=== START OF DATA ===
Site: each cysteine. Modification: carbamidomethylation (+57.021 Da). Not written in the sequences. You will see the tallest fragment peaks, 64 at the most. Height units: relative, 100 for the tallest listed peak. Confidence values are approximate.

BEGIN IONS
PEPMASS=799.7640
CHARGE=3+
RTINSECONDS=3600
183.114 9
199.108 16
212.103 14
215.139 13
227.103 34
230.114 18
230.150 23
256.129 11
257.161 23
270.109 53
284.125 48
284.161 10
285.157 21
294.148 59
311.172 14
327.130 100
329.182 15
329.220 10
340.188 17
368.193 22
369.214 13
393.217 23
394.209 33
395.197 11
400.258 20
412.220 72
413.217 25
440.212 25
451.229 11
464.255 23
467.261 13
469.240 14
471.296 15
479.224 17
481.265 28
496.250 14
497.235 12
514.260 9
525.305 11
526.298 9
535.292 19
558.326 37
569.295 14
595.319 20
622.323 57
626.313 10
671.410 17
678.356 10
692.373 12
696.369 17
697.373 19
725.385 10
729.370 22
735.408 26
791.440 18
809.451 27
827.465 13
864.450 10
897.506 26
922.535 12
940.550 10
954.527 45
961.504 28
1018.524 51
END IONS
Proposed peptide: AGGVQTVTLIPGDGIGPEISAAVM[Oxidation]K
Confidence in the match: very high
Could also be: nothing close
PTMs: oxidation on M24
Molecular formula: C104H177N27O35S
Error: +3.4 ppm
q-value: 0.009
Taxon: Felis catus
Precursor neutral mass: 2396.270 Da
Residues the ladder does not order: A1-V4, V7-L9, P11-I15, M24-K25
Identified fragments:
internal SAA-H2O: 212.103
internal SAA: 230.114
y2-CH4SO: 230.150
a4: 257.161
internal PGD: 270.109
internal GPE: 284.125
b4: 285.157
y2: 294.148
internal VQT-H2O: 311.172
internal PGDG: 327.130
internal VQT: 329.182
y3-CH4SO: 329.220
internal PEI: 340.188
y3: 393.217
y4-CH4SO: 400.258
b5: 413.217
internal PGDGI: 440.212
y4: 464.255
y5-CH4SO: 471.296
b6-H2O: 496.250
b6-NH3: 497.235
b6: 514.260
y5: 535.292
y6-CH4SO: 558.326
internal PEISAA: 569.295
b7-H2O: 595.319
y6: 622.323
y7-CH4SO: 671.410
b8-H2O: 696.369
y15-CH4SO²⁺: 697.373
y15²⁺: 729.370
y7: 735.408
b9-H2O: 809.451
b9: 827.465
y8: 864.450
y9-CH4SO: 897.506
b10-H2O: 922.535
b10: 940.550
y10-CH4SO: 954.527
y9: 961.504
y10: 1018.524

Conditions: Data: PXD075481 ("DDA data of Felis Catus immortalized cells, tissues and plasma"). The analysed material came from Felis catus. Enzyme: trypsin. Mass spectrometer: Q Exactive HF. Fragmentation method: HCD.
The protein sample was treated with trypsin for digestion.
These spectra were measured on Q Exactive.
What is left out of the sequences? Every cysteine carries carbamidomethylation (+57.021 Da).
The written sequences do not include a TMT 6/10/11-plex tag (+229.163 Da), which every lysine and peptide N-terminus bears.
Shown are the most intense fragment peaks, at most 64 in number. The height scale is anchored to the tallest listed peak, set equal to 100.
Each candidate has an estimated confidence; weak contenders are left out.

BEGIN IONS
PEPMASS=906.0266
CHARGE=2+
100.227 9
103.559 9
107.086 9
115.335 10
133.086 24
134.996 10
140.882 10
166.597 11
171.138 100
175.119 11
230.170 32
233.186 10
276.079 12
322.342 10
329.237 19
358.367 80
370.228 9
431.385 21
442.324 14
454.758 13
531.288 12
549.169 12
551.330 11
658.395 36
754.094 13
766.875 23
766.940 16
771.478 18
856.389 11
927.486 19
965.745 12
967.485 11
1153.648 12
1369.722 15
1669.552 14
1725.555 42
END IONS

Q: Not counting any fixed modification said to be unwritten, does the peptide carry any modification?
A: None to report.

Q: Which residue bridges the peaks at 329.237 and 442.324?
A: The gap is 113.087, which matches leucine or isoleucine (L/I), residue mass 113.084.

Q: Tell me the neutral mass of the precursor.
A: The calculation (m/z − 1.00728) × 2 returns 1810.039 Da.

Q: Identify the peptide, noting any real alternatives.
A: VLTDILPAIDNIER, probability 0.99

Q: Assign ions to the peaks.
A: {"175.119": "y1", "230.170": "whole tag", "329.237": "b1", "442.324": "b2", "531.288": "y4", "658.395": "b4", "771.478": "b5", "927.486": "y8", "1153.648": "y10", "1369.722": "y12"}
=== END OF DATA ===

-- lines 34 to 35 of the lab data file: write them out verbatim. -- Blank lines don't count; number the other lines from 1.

451.229 11
464.255 23